Blackstone, L Catterton, GTCR and Roark Capital showed no signs of summer slowdown

Deal-making did not abate this summer for various PE firms.

Good morning, Hubsters. MK Flynn here with the Wire.

As August draws to a close, I want to take a moment to highlight a few deals announced this summer that I found particularly interesting and emblematic of current trends.

Blackstone, L Catterton, GTCR and Roark Capital top my list of dealmakers that beat the heat. Details below.

Speaking of Blackstone, Kirk Falconer has an exclusive interview about the firm’s Tactical Opportunities group and the wave of companies needing refinancing and seeking structured equity.

And Obey Martin Manayiti takes a look at Apollo’s recent investment in storage for natural gas and hydrogen.

Summer breeze makes me feel fine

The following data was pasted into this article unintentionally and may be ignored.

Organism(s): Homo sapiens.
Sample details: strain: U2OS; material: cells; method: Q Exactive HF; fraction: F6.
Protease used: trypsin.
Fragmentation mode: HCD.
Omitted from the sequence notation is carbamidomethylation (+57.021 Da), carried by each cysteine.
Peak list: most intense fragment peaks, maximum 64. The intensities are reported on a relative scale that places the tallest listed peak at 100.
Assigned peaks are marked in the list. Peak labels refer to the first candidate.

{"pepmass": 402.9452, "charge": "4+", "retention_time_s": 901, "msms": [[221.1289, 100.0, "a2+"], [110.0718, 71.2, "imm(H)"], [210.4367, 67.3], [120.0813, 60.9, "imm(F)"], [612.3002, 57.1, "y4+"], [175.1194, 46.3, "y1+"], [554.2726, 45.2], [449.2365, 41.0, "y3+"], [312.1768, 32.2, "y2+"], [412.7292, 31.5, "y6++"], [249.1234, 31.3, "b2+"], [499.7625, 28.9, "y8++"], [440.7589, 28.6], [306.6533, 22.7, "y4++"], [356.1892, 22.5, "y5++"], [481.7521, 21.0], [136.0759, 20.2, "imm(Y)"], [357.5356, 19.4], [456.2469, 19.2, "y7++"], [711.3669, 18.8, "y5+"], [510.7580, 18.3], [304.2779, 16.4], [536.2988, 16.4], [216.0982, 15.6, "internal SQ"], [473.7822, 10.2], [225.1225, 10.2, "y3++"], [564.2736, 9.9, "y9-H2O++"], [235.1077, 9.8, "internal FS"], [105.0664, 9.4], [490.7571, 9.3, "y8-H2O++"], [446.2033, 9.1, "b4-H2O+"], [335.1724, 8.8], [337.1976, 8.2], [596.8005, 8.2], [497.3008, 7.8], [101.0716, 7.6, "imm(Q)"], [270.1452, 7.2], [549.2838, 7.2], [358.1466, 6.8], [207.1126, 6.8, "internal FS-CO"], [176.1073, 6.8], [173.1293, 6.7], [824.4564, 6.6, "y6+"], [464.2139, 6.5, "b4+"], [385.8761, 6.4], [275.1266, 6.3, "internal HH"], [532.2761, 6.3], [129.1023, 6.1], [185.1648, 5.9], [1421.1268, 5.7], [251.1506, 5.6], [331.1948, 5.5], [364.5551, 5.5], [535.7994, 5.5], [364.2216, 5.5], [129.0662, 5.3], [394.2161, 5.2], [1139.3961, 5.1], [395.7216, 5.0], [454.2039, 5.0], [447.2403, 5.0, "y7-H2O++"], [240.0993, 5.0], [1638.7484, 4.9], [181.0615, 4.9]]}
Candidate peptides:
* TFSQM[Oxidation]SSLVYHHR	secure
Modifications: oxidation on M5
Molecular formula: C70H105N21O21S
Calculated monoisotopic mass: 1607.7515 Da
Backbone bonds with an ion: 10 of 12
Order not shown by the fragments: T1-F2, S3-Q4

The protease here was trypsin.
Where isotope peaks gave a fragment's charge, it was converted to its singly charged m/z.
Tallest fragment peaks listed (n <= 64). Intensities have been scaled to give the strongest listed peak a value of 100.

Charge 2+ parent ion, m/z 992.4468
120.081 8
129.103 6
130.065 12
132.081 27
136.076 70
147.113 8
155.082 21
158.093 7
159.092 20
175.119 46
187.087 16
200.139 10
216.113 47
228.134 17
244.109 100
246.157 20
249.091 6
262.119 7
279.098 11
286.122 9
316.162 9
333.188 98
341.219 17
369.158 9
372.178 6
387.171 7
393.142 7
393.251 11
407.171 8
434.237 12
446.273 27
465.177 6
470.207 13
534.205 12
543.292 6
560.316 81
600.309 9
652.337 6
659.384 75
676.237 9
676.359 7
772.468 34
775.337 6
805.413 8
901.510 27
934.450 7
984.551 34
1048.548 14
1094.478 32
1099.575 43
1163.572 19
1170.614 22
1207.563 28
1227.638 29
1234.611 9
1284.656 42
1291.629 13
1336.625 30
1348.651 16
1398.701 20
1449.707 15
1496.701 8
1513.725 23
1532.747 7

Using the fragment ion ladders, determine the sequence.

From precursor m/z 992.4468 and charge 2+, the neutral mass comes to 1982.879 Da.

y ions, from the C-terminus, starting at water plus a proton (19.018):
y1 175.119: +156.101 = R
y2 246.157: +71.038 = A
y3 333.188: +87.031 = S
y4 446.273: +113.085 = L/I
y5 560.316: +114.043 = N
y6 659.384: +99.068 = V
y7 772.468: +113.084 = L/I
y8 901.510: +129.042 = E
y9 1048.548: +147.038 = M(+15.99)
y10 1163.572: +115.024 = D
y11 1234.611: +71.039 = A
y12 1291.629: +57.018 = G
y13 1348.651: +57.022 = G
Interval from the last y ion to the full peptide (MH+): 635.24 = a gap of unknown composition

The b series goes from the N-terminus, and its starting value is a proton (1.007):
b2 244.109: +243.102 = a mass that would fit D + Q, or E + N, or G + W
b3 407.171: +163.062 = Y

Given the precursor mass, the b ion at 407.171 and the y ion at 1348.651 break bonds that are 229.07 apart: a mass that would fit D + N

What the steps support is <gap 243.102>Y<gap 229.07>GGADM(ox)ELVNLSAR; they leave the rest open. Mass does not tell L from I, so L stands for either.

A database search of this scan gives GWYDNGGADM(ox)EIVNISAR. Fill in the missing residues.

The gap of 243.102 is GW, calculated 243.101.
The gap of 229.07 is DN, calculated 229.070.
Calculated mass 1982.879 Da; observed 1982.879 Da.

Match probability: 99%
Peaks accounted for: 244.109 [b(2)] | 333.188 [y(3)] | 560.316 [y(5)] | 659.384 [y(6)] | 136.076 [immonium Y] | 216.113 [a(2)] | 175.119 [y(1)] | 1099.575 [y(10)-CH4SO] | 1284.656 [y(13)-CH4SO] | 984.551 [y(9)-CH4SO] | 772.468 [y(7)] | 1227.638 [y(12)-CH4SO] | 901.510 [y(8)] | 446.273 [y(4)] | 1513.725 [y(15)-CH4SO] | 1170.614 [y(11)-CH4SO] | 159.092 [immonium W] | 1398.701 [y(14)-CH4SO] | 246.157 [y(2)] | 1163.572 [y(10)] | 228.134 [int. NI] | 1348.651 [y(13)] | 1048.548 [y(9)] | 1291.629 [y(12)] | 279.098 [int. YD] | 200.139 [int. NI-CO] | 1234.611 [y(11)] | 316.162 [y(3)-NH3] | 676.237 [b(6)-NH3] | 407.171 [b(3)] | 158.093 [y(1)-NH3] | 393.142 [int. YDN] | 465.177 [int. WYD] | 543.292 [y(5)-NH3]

While transactions slowed down for many, some PE firms were very active on the dealmaking front this summer, including some significant exits.

As the owner of a small, space-challenged co-op apartment in Manhattan, one deal that caught my attention was Blackstone Real Estate Income Trust’s sale of Simply Self Storage to Public Storage for $2.2 billion. Announced in July, the transaction is expected to close this quarter.

BREIT bought Simply from Brookfield Asset Management for approximately $1.2 billion back in 2020.

Self-storage is a “highly fragmented sector,” said Frank Cohen, chairman and CEO of BREIT, at the time of the purchase. “Self-storage is a resilient sector through economic cycles because of low tenant turnover, minimal maintenance costs and stable cash flows.”
Simply includes 127 properties in 18 states. BREIT invested in the company to enhance the quality of the portfolio and management team and significantly increase Simply’s net operating income, according to the PE firm.